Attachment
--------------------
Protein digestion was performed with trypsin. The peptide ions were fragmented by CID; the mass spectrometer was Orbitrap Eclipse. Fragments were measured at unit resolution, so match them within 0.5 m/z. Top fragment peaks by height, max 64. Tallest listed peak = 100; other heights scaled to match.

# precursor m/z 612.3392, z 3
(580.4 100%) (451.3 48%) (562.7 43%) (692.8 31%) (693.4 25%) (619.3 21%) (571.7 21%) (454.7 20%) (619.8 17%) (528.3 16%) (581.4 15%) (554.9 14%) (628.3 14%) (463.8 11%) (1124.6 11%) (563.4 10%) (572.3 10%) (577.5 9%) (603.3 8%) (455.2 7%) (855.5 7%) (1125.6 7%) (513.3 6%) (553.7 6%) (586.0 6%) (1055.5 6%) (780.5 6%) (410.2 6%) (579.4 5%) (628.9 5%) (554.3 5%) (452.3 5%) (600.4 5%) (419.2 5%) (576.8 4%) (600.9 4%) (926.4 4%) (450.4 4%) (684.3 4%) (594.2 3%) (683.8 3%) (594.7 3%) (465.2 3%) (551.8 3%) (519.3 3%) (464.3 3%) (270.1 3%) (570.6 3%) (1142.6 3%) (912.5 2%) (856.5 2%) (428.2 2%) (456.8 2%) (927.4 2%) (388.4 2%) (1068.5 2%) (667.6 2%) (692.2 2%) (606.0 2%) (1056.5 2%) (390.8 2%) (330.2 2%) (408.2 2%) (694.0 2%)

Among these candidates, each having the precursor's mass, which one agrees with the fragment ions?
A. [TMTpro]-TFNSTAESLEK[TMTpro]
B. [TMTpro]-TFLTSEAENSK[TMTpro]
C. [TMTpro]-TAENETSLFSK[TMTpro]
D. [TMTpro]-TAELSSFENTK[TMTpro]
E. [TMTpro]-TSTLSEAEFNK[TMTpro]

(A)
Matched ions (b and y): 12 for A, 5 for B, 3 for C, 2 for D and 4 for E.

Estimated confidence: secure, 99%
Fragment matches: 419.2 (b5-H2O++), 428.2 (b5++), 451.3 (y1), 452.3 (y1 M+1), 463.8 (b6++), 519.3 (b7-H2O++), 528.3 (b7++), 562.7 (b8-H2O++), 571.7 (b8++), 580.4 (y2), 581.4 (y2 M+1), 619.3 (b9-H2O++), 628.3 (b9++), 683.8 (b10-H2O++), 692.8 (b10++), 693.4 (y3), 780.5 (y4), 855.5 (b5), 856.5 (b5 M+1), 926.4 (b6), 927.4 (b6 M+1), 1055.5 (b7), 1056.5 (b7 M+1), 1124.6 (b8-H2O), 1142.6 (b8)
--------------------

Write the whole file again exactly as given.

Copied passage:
Protein digestion was performed with trypsin. The peptide ions were fragmented by CID; the mass spectrometer was Orbitrap Eclipse. Fragments were measured at unit resolution, so match them within 0.5 m/z. Top fragment peaks by height, max 64. Tallest listed peak = 100; other heights scaled to match.

# precursor m/z 612.3392, z 3
(580.4 100%) (451.3 48%) (562.7 43%) (692.8 31%) (693.4 25%) (619.3 21%) (571.7 21%) (454.7 20%) (619.8 17%) (528.3 16%) (581.4 15%) (554.9 14%) (628.3 14%) (463.8 11%) (1124.6 11%) (563.4 10%) (572.3 10%) (577.5 9%) (603.3 8%) (455.2 7%) (855.5 7%) (1125.6 7%) (513.3 6%) (553.7 6%) (586.0 6%) (1055.5 6%) (780.5 6%) (410.2 6%) (579.4 5%) (628.9 5%) (554.3 5%) (452.3 5%) (600.4 5%) (419.2 5%) (576.8 4%) (600.9 4%) (926.4 4%) (450.4 4%) (684.3 4%) (594.2 3%) (683.8 3%) (594.7 3%) (465.2 3%) (551.8 3%) (519.3 3%) (464.3 3%) (270.1 3%) (570.6 3%) (1142.6 3%) (912.5 2%) (856.5 2%) (428.2 2%) (456.8 2%) (927.4 2%) (388.4 2%) (1068.5 2%) (667.6 2%) (692.2 2%) (606.0 2%) (1056.5 2%) (390.8 2%) (330.2 2%) (408.2 2%) (694.0 2%)

Among these candidates, each having the precursor's mass, which one agrees with the fragment ions?
A. [TMTpro]-TFNSTAESLEK[TMTpro]
B. [TMTpro]-TFLTSEAENSK[TMTpro]
C. [TMTpro]-TAENETSLFSK[TMTpro]
D. [TMTpro]-TAELSSFENTK[TMTpro]
E. [TMTpro]-TSTLSEAEFNK[TMTpro]

(A)
Matched ions (b and y): 12 for A, 5 for B, 3 for C, 2 for D and 4 for E.

Estimated confidence: secure, 99%
Fragment matches: 419.2 (b5-H2O++), 428.2 (b5++), 451.3 (y1), 452.3 (y1 M+1), 463.8 (b6++), 519.3 (b7-H2O++), 528.3 (b7++), 562.7 (b8-H2O++), 571.7 (b8++), 580.4 (y2), 581.4 (y2 M+1), 619.3 (b9-H2O++), 628.3 (b9++), 683.8 (b10-H2O++), 692.8 (b10++), 693.4 (y3), 780.5 (y4), 855.5 (b5), 856.5 (b5 M+1), 926.4 (b6), 927.4 (b6 M+1), 1055.5 (b7), 1056.5 (b7 M+1), 1124.6 (b8-H2O), 1142.6 (b8)